Limits...
Progress toward universal health coverage in ASEAN.

Van Minh H, Pocock NS, Chaiyakunapruk N, Chhorvann C, Duc HA, Hanvoravongchai P, Lim J, Lucero-Prisno DE, Ng N, Phaholyothin N, Phonvisay A, Soe KM, Sychareun V - Glob Health Action (2014)

Bottom Line: We found that, in general, ASEAN countries have made good progress toward UHC, partly due to relatively sustained political commitments to endorse UHC in these countries.We believe that ASEAN has significant potential to become a force for better health in the region.We hope that all ASEAN citizens can enjoy higher health and safety standards, comprehensive social protection, and improved health status.

View Article: PubMed Central - PubMed

Affiliation: Department of Health Economics, Hanoi Medical University, Hanoi, Vietnam; hoangvanminh@hmu.edu.vn.

ABSTRACT

Background: The Association of Southeast Asian Nations (ASEAN) is characterized by much diversity in terms of geography, society, economic development, and health outcomes. The health systems as well as healthcare structure and provisions vary considerably. Consequently, the progress toward Universal Health Coverage (UHC) in these countries also varies. This paper aims to describe the progress toward UHC in the ASEAN countries and discuss how regional integration could influence UHC.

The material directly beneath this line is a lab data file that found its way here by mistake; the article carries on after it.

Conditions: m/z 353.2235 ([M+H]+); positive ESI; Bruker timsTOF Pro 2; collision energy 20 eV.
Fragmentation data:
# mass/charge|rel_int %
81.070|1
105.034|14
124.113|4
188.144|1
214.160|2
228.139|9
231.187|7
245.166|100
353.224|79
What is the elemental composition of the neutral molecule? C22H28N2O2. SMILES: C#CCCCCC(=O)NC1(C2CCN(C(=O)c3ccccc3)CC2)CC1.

Design: Data reported in this paper were obtained from published literature, reports, and gray literature available in the ASEAN countries. We used both online and manual search methods to gather the information and 'snowball' further data.

Results: We found that, in general, ASEAN countries have made good progress toward UHC, partly due to relatively sustained political commitments to endorse UHC in these countries. However, all the countries in ASEAN are facing several common barriers to achieving UHC, namely 1) financial constraints, including low levels of overall and government spending on health; 2) supply side constraints, including inadequate numbers and densities of health workers; and 3) the ongoing epidemiological transition at different stages characterized by increasing burdens of non-communicable diseases, persisting infectious diseases, and reemergence of potentially pandemic infectious diseases. The ASEAN Economic Community's (AEC) goal of regional economic integration and a single market by 2015 presents both opportunities and challenges for UHC. Healthcare services have become more available but health and healthcare inequities will likely worsen as better-off citizens of member states might receive more benefits from the liberalization of trade policy in health, either via regional outmigration of health workers or intra-country health worker movement toward private hospitals, which tend to be located in urban areas. For ASEAN countries, UHC should be explicitly considered to mitigate deleterious effects of economic integration. Political commitments to safeguard health budgets and increase health spending will be necessary given liberalization's risks to health equity as well as migration and population aging which will increase demand on health systems. There is potential to organize select health services regionally to improve further efficiency.